The scenes were polar opposites on a cold, rainy day at Duke.
At an intersection just past the edge of campus, three members of the Westboro Baptist Church stood in the rain, waving hateful and apocalyptic signs at cars and passersby.
Meanwhile, at Duke Law School’s Star Commons, scores of law students stopped by a table throughout the afternoon, writing letters of encouragement to those who needed them. The aromas of Café De Novo mingled with the chatter of students busy writing notes on colored paper.
To provide a counter to the WBC protest, law students decided that instead of counterprotesting, they would promote inclusion and positivity. Hosted by OutLaw, the Law School’s LBGTQ+ affinity group, the event raised money for the LGBTQ Center of Durham as well as Legal Aid of North Carolina. At the event, students were presented with a list of people from the website More Love Letters to write hopeful and encouraging messages for, and their letters were sent to those strangers through the website.
“It was really nice. We got a lot of letters for each person who we had on the list. Some of them are so beautiful—kids sat down, students sat down and took so much time crafting really beautiful notes,” said President of OutLaw Bobby DeNault, a second-year law student.
Deemed “arguably the most obnoxious and rabid hate group in America” by the Southern Poverty Law Center, the WBC came to Durham Monday to protest First Amendment lawyer Floyd Abrams calling their speech “outrageous, mean-spirited, harmful” at a Law School event in late October.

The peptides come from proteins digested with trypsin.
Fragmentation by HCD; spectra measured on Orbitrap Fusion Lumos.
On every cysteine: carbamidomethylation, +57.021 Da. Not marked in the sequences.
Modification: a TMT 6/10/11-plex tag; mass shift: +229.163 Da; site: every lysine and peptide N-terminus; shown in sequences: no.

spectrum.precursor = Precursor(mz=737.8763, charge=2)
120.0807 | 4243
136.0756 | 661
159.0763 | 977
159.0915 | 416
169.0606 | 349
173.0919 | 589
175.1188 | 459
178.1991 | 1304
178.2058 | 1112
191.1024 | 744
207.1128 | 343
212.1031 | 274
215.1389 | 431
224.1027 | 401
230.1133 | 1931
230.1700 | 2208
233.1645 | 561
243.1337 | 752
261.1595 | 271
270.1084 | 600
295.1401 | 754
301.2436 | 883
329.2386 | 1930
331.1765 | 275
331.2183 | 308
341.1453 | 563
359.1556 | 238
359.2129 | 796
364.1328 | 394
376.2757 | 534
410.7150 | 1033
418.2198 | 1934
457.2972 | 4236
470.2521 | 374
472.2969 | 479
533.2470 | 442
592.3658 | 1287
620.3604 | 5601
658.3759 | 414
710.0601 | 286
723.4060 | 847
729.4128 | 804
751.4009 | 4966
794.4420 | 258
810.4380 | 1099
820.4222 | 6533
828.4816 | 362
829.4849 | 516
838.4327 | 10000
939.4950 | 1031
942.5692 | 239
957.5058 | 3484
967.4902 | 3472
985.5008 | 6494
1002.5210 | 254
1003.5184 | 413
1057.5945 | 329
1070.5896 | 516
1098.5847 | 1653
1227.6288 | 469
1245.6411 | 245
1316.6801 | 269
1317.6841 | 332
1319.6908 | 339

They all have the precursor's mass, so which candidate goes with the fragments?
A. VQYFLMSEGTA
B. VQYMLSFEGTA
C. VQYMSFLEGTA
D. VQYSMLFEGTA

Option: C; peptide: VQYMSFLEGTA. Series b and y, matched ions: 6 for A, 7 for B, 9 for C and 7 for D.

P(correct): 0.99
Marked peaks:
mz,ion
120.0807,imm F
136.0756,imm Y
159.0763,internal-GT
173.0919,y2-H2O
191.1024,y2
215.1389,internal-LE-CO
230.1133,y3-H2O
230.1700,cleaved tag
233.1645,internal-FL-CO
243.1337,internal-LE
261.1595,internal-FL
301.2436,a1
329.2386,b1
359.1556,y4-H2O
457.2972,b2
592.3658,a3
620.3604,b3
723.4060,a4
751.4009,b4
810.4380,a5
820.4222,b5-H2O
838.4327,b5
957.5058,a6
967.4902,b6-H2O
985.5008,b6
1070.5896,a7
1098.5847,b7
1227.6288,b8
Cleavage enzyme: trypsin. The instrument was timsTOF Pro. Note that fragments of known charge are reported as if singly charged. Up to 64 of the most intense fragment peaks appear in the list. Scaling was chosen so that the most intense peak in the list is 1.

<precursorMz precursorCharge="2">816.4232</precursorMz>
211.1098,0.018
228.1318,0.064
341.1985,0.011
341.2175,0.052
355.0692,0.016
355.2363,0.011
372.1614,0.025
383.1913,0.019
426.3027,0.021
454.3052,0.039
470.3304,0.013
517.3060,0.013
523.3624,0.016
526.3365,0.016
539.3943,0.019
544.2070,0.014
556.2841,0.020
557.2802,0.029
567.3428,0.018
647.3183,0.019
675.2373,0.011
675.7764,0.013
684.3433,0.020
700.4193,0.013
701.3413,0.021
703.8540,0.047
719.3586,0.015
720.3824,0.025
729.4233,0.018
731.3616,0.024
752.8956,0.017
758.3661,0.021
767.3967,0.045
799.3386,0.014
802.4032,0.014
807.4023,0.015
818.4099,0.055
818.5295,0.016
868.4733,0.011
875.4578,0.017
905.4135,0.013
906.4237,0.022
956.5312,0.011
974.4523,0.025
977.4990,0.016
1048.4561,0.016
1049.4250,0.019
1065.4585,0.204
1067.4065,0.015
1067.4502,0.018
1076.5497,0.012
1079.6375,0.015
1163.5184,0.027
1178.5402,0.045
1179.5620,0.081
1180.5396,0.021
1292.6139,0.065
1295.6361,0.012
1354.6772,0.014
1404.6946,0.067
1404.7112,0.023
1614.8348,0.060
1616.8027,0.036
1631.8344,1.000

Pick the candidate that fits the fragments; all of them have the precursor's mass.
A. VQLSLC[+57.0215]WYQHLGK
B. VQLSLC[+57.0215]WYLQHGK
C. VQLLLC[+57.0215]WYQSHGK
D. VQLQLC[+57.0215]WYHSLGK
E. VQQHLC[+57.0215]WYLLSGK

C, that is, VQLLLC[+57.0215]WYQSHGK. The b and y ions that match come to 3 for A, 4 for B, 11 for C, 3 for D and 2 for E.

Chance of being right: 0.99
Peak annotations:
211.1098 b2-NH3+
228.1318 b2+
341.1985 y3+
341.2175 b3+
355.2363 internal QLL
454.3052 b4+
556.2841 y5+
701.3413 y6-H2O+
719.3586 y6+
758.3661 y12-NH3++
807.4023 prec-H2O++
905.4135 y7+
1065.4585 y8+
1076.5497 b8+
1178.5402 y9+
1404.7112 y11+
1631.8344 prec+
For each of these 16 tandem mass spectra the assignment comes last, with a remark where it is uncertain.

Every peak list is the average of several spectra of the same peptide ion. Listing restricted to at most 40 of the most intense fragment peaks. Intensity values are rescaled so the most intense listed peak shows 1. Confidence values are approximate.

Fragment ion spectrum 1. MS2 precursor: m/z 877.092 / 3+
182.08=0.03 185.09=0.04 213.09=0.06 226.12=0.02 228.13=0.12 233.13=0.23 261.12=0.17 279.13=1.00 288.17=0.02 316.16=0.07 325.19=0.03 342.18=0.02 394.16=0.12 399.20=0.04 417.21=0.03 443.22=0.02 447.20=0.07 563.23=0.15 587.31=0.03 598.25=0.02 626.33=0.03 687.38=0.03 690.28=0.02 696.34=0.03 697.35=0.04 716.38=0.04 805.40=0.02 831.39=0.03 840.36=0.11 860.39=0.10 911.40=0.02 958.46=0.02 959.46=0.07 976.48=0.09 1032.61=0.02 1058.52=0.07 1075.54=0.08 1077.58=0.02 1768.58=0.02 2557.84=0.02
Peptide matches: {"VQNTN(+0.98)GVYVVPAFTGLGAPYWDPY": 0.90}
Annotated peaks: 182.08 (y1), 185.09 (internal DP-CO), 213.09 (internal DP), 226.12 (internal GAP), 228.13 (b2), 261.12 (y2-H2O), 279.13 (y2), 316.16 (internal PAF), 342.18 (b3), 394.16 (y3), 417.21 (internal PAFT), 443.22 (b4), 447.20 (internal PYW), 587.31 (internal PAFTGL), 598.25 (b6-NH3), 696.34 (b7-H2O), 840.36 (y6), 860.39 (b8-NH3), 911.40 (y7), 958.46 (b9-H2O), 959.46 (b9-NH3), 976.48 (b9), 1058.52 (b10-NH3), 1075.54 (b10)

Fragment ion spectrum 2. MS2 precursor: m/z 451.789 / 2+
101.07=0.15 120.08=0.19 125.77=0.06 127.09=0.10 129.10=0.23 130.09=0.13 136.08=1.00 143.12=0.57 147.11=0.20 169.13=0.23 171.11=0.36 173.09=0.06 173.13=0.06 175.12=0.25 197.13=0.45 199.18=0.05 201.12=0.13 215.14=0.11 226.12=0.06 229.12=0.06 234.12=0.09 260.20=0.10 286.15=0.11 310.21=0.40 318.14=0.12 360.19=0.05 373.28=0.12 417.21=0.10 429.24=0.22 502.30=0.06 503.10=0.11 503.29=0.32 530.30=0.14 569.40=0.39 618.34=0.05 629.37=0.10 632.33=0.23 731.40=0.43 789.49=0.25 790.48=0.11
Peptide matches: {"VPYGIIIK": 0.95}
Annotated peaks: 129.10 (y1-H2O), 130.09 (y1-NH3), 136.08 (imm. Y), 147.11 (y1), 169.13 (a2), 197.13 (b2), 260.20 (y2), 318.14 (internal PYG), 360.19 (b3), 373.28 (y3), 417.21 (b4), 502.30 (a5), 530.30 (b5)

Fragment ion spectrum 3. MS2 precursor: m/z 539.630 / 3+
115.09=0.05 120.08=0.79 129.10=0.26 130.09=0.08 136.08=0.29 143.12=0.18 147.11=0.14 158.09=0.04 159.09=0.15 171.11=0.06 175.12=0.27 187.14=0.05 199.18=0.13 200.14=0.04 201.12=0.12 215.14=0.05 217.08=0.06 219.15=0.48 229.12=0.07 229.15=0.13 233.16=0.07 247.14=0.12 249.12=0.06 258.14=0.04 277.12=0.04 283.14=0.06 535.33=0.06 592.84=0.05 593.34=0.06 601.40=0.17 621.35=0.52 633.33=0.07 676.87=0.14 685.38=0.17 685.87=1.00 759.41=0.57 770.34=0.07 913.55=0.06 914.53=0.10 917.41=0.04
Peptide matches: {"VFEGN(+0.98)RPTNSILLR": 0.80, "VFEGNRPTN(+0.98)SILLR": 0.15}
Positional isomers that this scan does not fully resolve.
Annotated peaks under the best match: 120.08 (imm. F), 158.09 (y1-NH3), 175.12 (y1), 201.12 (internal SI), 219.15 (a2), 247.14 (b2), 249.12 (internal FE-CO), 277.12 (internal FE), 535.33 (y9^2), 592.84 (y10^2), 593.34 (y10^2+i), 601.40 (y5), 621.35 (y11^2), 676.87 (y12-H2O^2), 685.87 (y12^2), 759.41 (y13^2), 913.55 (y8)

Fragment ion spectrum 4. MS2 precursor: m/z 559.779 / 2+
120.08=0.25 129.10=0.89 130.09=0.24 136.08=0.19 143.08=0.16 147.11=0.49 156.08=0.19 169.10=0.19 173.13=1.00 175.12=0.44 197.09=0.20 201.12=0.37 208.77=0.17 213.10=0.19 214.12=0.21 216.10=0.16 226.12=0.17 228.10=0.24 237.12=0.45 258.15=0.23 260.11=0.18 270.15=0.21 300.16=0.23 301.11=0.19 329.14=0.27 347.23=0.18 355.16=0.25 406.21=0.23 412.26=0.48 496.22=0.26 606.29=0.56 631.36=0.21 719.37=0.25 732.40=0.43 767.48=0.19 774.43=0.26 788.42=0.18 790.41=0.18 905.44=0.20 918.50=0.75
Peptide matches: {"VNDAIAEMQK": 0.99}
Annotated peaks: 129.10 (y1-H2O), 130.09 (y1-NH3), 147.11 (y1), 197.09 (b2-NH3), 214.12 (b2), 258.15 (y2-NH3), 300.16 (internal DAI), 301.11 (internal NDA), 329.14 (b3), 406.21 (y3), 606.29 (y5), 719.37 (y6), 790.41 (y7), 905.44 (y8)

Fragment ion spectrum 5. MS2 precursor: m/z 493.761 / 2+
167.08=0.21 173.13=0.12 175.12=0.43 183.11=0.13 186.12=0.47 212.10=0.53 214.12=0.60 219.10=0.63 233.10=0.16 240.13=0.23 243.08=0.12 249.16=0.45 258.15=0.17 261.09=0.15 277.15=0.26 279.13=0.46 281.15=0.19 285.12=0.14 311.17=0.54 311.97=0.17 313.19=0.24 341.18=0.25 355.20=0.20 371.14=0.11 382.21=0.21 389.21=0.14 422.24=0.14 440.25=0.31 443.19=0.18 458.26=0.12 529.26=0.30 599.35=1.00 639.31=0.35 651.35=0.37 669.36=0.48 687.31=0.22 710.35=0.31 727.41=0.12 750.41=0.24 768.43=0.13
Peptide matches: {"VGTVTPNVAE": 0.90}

WBC members sought to protest directly at Duke, but the University prohibits outside groups from protesting on campus, so they picketed on the corner of Towerview Road and Erwin Road instead.
After a student noticed that the WBC planned on coming to Duke, DeNault noted that everyone was shocked and angered. Leaders of around 10 law student organizations met to discuss whether they wanted to plan any action in response. DeNault said that the group decided it wasn’t worth giving them more attention or fuel for their hatred by confronting them in person.
The idea for the alternative response came from Nicole Ligon, Law School ‘16 and lecturing fellow at the Law School. Ligon, also a supervising attorney of the First Amendment Clinic, moderated the event where Abrams condemned the WBC’s speech. She noted that she had protested the WBC when she was in college, which strengthened her convictions against hate.
“Part of why we have the First Amendment is that even though offensive speech is allowed, we get to see where the sentiment of society lies when people respond to that speech,” Ligon said. “There's such an overwhelming outcry of support for these organizations—for Legal Aid, for the LGBTQ+ Center of Durham. There's so much positivity toward those organizations that it shows the sentiment doesn't rest with the WBC. It lies elsewhere."
DeNault’s favorite part of the event was seeing students appearing in solidarity and then connecting with someone from More Love Letters whose story resonated with them.
“Just watching complete strangers spend time writing notes of love to people going through tough times on a really personal level was just a really nice way to spend the afternoon and made us forget that we weren't there to do this randomly," he said.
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